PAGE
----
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Chemotherapy drug a new age-reversing face cream?

June 15, 2009 |  3:19 pm

A drug used to treat deadly cancers of the colon, pancreas and head and neck may be the next new wrinkle in wrinkle reversal -- if you're willing to put up with several days of unsightly and irritated skin.

For all but one of 20 subjects (aged 56 to 85 years old) at the University of Michigan in Ann Arbor, Fluorouracil, a chemotherapy agent formulated as a topical cream, improved the texture and look of sun-damaged facial skin after subjects applied it twice daily for two weeks, reports a study published in this week's Archives of Dermatology. The subjects' own assessments were seconded by the clinical observations of the study authors, as well as by a committee of dermatologists who reviewed photos of the subjects' faces, as well as by a molecular assessment of the patients' facial skin by researchers.

But make no mistake about it: The 13 men and seven women who underwent the Fluorouracil treatment were having no day at the spa. Twelve of the 19 subjects who completed the skin regimen reported that the treatment was very or moderately uncomfortable, bringing to the skin's surface many more irritated, scaly patches of pre-cancerous skin lesions than had been evident before treatment.

 As the subjects endured itch, redness and fiery irritation, however, a biochemical analysis of their skin cells revealed they were mobilizing for an epidermal renewal. The building blocks for new layers of skin, including Type I and Type III pro-collagen, shot up. By Week 6 following the beginning of treatment, fine wrinkles appeared to relax -- a change that continued to progress at 10 and 24 weeks after treatment. By Week 10, subjects' skin was judged to be significantly softer -- and got softer still 24 weeks after treatment. Darkened "age spots" lightened as did the yellow tinge of sun-damaged skin.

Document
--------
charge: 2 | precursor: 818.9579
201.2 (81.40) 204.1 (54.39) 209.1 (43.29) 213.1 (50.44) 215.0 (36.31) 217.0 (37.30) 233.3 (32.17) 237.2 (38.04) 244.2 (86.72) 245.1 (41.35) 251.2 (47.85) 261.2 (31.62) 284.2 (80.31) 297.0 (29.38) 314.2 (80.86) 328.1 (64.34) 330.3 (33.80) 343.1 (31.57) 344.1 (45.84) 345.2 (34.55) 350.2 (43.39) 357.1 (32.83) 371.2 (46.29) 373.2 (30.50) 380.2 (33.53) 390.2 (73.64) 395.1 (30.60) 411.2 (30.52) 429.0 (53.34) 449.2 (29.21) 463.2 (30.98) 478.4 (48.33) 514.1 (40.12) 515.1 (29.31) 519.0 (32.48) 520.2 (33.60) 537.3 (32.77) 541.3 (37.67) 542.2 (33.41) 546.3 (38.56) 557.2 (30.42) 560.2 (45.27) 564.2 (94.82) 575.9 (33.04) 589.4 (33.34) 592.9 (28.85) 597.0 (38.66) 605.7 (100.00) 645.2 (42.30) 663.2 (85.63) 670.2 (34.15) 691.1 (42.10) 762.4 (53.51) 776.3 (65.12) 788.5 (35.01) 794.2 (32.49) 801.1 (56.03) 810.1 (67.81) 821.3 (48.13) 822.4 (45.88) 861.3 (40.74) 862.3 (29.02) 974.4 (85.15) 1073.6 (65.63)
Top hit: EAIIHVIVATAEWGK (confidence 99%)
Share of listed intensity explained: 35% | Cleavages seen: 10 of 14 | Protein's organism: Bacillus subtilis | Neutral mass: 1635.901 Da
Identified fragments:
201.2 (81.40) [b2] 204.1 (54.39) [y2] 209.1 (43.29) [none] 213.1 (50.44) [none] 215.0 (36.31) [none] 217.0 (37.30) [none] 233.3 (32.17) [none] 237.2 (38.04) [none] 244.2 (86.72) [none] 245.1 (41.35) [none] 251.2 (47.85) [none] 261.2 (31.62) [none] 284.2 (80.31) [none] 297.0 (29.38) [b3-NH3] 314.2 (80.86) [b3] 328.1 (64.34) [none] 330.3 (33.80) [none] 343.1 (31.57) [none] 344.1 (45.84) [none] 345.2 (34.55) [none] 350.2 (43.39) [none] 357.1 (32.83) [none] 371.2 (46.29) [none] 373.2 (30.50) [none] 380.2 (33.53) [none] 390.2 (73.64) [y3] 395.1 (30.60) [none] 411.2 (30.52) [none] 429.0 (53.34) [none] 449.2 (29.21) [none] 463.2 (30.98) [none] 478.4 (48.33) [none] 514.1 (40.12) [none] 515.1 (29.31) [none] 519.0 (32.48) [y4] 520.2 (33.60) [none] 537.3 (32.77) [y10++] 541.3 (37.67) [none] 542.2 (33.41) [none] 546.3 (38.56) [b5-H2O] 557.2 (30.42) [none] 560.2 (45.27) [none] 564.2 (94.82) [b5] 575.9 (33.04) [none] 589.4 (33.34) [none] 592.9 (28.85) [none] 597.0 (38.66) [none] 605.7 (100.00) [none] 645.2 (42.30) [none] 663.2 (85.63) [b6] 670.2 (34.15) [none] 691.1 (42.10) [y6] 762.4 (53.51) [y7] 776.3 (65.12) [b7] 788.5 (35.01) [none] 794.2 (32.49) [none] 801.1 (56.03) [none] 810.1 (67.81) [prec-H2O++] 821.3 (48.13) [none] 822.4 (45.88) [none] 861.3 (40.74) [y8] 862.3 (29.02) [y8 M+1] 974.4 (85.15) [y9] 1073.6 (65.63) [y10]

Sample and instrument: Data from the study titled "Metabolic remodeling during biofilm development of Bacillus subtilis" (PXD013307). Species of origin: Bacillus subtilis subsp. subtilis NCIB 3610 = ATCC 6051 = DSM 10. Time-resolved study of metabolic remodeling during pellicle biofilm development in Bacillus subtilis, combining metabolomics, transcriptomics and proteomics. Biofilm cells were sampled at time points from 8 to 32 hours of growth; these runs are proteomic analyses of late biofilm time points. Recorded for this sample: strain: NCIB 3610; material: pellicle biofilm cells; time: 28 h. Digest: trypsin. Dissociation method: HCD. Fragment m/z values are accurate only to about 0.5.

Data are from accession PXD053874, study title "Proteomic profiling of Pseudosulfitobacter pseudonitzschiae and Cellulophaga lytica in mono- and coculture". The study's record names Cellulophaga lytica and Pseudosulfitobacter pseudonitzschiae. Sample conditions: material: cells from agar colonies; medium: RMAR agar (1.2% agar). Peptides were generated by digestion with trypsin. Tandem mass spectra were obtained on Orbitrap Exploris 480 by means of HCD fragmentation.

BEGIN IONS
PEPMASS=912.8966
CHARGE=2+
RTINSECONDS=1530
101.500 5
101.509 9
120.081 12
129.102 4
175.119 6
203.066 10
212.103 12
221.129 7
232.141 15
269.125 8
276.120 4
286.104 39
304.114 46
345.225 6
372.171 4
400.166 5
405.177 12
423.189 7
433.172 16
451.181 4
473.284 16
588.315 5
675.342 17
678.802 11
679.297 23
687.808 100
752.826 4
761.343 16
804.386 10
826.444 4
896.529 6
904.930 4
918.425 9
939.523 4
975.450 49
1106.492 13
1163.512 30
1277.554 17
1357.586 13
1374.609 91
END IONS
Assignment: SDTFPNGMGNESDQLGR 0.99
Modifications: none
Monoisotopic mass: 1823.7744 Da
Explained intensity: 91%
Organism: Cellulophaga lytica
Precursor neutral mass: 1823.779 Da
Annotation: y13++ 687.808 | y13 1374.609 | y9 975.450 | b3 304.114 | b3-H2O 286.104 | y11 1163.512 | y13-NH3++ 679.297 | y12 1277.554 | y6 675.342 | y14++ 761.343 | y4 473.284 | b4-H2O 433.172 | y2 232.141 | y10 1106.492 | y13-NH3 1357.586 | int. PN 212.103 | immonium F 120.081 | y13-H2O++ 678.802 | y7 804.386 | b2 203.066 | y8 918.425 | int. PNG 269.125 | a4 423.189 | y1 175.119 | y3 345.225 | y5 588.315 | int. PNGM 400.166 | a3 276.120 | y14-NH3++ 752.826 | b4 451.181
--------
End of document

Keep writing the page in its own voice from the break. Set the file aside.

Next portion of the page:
"The remodeling of the dermal matrix, which follows the inflammatory phase of wound-healing, is the mechanism for the improved appearance of photo-damaged skin," the authors wrote.  By all accounts, the Fluorouracil cream had injured the subjects' skin, calling forth the body's natural defenses to rebuild it. 

"The observed biochemical changes are typical of a wound-healing response," wrote the authors.

Flourouracil has been used since the mid-1960s to treat actinic keratoses, the scaly, patchy, rough skin lesions that are a sign of sun damage and considered the earliest stage in the development of skin cancer. For cancer patients taking Flourouracil as systemic chemotherapy, physicians have noted for many years that after an initial outbreak of red, patchy skin, patients' skin texture changes to resemble the skin of someone decades younger.

Despite complaints about skin irritation and redness, 17 of the subjects in the University of Michigan study said they'd try the treatment again for cosmetic improvement of their skin. And 11 even said they'd pay for it out of their own pocket. The study was funded by Valeant Pharmaceuticals International, one of several generic pharmaceutical companies that manufactures Fluorouracil.

-- Melissa Healy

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